WILLIAM COWPER was the son of a clergyman, allied to a noble family. He lost his mother at an early age, and soon after her death was removed from his father's house, and placed at Westminster School. Here he continued till he had reached his eighteenth year. The honours and fortunes of several of the most illustrious of his ancestors, having been derived from their connection with the administration of justice, he also was doomed to study the law, as a profession, with the prospect of preferment through his family interests. Accordingly, he was articled for three years to an attorney, and actually served out his term; though, from a letter of his own to Lady Hesketh, we learn that he and the future Lord Chancellor, (Thurlow,) who was his companion, mispent their time as pleasantly as two youths of such promise could desire. The talents of each, in the sequel, raised him to pre-eminence in the path of distinction which he chose; but the contrast of their fortunes was no less singular than the coincidence. Thurlow rose to wealth, power, and glory, unrivalled in their combination, during his lifetime; but when death had shorn him of those of his honours that were mortal, it extinguished three-fourths, at least, of the splendour attached to his name. Cowper emerged, in the middle stage of life, from obscurity and inaction,
and, though the season of enterprise and hope might be imagined past, succeeded in gaining a poet's reputation, even at a time when poetry was little regarded. This he achieved by one victorious effort of mind,* in a lucid interval of comparative peace, amidst a life of despondency. Without this golden occasion, all the other fruits of his genius might have fallen to the ground, ungathered by the public, because, like his first miscellaneous volume, it is probable that they would have failed to attract that attention, which, once obtained, has insured their acceptance with all who can enjoy unsophisticated verse, in alliance with pure and undefiled religion. But the felicity was transient; no after exertion advanced his fame; he continued in retirement, and though the kindness of many friends added comforts to his declining days, he languished in circumstances barely above poverty, and at length died-for "wealth," by the royal bounty, came literally to him "a day too late"-under the darkest cloud that could cover the brightness of an immortal spirit, before its departure from the body. Death, which reduced Thurlow to the standard of his intellect alone, among the illustrious of his age, exalted poor Cowper to the standard of his, and made him as much greater in the eye of posterity than the Chancellor now appears, as the latter was greater than he in the sight of their contemporaries. But this is digression.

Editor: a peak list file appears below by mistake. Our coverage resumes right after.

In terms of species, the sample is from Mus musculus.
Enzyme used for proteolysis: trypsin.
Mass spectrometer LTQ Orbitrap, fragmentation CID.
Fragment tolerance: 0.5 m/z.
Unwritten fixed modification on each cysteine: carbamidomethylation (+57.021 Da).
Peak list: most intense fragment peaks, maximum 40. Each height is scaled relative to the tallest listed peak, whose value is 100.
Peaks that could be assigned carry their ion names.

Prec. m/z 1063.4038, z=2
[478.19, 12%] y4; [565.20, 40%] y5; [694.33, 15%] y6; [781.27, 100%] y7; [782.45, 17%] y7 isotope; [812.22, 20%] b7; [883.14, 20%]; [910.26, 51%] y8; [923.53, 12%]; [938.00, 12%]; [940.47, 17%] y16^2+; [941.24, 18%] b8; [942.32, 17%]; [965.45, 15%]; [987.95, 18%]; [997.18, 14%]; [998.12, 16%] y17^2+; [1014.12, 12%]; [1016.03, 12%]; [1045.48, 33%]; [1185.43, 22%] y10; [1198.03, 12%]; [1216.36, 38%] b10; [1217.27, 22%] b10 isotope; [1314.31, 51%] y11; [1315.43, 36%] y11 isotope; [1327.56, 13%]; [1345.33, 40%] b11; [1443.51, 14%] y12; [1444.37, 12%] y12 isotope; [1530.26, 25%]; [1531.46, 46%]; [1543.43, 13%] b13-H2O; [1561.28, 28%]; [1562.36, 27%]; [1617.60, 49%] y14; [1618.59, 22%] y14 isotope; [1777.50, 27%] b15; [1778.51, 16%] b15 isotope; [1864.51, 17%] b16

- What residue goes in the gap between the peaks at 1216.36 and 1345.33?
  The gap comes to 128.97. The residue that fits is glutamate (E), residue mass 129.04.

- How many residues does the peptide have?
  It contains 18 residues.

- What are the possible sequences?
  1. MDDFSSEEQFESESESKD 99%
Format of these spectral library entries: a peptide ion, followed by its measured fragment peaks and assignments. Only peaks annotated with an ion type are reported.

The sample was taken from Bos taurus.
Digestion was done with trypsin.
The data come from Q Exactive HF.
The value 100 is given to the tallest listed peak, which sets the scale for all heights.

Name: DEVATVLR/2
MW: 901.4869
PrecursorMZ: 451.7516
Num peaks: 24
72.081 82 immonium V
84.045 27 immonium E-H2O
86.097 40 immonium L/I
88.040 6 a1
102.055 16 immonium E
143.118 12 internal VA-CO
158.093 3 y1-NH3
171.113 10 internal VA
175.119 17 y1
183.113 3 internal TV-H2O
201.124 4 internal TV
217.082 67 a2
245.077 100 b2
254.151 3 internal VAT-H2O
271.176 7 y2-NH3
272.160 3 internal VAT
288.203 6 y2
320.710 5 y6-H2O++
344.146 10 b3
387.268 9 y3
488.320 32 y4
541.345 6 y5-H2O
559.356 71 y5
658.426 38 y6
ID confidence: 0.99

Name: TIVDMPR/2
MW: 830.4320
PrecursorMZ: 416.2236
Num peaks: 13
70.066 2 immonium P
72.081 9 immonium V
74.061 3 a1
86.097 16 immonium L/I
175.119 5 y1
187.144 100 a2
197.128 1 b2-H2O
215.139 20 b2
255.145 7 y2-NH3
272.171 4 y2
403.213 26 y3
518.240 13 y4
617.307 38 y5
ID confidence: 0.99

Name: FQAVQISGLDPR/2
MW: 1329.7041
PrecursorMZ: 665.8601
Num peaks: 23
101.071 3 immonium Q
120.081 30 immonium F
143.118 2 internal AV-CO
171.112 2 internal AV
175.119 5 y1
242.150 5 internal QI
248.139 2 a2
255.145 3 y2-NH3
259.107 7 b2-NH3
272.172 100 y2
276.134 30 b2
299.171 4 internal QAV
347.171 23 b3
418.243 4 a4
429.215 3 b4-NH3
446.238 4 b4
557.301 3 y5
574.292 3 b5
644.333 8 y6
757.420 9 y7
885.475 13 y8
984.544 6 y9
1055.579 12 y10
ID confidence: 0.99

After Cowper had fulfilled his clerkship, he entered upon those studies which were to qualify him
for a barrister, with about as much intensity and success as he had pursued those which were to have qualified him for a solicitor. It is difficult to imagine how he occupied his time from his twentysecond to his thirty-third year; his very means of maintenance, and the nature of his professional employment, if he had any, being entirely unmentioned by his biographers. We gather from his letters, and other imperfect records, that, during this period, he was familiar with many of the more fashionable literati of the day, and occasionally contributed both prose and verse to popular publications. Colman, Lloyd, Bonnel Thornton, and Churchill, have been particularly named as his companions, with whom he enjoyed the pleasures of the world, as far as the world could please one, so ill prepared, by delicacy of taste and constitutional infirmity, to endure the turbulence either of its mirth or its exasperations. When, from his timidity, as well as negligence, it became evident that he would never excel at the bar, his powerful friends, naturally enough thinking that he might serve his country in some easy, well-paid post, successively procured for him two offices in the House of Lords. Each of these he was compelled to forego, by the diseased state of his nerves, (whatever was the cause,) which would not permit him to perform tasks less difficult than the daily exercises of a school-boy. Disappointment in this "tide of his affairs," the only one, that, "taken at the flood," promised to "lead on to fortune," induced the first violent paroxysm of that mental derangement, which, with few intervening